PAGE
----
Fines for Ontario drivers who plead guilty to distracted driving now begin at $490, with three demerit points.
Technically, the distracted driving fines that can be imposed by a judge range from $300 to $1,000 under a law that took effect Sept. 1. The set $490 fine is for drivers who plead guilty. (It includes victim fine surcharges and court fees.) Those who are convicted also receive the points vs. the driver’s license. Most distracted drivers in Ontario will receive that punishment.
The update to the Highway Traffic Act — approved by lawmakers June 2 — is the work of transportation minister Steven Del Duca, left, who points to the “really, really horrific risk” of distracted driving.
It is illegal to use handheld communications devices to talk, text or otherwise use the Internet while driving in Ontario.
Most fines previously ranged from $280 to $500, but no points. That was set by an increase in March 2014, but public sentiment continued to build against use of handheld cell phones by those behind the wheel.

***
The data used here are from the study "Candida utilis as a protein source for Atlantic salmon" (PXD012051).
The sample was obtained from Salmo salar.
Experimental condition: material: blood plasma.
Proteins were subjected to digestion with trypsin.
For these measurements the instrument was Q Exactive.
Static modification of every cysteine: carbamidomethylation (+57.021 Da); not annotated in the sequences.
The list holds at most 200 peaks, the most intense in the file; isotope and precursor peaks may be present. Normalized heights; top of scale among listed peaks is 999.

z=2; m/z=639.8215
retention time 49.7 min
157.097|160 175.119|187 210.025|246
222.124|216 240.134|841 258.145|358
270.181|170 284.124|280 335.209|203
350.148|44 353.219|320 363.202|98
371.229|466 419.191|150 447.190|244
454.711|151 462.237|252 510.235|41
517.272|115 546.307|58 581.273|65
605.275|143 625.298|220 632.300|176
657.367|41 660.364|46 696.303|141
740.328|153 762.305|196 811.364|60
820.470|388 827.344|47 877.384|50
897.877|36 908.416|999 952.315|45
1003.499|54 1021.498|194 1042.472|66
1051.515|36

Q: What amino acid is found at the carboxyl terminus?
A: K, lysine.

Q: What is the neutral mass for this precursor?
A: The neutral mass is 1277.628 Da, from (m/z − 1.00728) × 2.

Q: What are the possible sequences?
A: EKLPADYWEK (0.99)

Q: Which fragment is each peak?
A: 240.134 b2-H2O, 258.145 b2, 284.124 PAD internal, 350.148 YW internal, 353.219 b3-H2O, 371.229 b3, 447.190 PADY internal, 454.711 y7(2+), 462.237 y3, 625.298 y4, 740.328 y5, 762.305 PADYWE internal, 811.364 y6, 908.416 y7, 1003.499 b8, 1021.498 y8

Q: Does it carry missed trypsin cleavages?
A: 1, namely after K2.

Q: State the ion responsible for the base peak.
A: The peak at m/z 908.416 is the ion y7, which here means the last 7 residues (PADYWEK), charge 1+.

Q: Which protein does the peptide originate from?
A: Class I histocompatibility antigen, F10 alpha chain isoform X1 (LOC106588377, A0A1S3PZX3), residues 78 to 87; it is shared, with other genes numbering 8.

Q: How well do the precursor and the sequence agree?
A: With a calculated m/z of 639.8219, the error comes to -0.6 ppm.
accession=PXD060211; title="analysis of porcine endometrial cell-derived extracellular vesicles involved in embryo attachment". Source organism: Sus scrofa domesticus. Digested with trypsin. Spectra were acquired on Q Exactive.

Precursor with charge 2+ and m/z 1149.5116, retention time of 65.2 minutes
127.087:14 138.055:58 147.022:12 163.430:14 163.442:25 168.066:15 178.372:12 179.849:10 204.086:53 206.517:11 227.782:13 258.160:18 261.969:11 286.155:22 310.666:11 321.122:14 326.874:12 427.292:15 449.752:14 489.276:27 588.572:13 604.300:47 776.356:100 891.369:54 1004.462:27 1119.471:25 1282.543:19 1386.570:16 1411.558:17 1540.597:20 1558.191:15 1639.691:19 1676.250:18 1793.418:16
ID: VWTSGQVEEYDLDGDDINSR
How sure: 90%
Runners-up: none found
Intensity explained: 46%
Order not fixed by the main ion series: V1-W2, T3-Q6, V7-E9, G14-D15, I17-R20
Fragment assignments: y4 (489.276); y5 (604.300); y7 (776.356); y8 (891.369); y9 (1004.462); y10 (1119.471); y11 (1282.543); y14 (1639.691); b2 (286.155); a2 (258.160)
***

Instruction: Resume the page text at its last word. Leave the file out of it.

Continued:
Demerit points are now common across Canada. Three points is near the low end of the scale, with 9 to 14 points resulting in a possible suspension. Fifteen points results in an automatic suspension.
“Ontario’s roads are among the safest in North America and this new legislation is intended to keep it that way,” Del Duca said of the latest hike and addition of points.
The new punishments began after another public education campaign. The amendments included other roadway safety measures.
Young and novice drivers are subject to a minimum 30-day license suspension for any violation, including the distracted driving. Novice drivers are not subject to demerits, however.
The Manitoba government on June 4 unveiled a new 5-demerit penalty vs. the driver’s license. The existing $200 fine remains the same. The new penalty went into effect July 1.
- View the Ontario distracted driving news page